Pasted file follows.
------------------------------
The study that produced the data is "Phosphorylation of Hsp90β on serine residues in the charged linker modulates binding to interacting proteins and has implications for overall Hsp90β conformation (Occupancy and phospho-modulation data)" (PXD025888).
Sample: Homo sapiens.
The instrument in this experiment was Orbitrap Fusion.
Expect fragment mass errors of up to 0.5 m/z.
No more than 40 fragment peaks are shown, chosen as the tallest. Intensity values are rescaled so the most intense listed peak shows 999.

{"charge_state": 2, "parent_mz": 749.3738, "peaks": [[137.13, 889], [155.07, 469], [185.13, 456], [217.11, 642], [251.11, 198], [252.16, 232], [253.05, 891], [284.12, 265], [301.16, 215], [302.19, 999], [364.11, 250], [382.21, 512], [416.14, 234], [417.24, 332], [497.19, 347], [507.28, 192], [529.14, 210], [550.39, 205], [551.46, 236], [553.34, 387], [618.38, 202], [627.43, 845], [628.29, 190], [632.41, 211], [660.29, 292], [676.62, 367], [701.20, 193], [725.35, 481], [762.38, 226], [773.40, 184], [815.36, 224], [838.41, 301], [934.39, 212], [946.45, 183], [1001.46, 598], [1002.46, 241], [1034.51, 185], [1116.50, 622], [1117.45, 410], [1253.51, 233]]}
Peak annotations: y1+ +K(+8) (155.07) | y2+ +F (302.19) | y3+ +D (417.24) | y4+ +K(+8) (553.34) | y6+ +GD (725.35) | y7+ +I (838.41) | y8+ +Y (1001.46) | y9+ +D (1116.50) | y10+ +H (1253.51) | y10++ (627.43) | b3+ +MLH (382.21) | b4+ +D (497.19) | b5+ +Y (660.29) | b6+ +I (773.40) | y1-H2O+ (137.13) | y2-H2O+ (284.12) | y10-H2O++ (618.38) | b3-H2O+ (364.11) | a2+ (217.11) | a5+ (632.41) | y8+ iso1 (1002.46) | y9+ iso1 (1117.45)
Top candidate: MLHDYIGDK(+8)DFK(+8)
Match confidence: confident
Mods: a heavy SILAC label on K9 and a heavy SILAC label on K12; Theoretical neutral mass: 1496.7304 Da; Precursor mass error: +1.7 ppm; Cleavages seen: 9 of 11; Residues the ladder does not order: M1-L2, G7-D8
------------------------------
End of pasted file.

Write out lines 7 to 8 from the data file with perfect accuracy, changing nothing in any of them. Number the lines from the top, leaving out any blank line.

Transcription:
Peak annotations: y1+ +K(+8) (155.07) | y2+ +F (302.19) | y3+ +D (417.24) | y4+ +K(+8) (553.34) | y6+ +GD (725.35) | y7+ +I (838.41) | y8+ +Y (1001.46) | y9+ +D (1116.50) | y10+ +H (1253.51) | y10++ (627.43) | b3+ +MLH (382.21) | b4+ +D (497.19) | b5+ +Y (660.29) | b6+ +I (773.40) | y1-H2O+ (137.13) | y2-H2O+ (284.12) | y10-H2O++ (618.38) | b3-H2O+ (364.11) | a2+ (217.11) | a5+ (632.41) | y8+ iso1 (1002.46) | y9+ iso1 (1117.45)
Top candidate: MLHDYIGDK(+8)DFK(+8)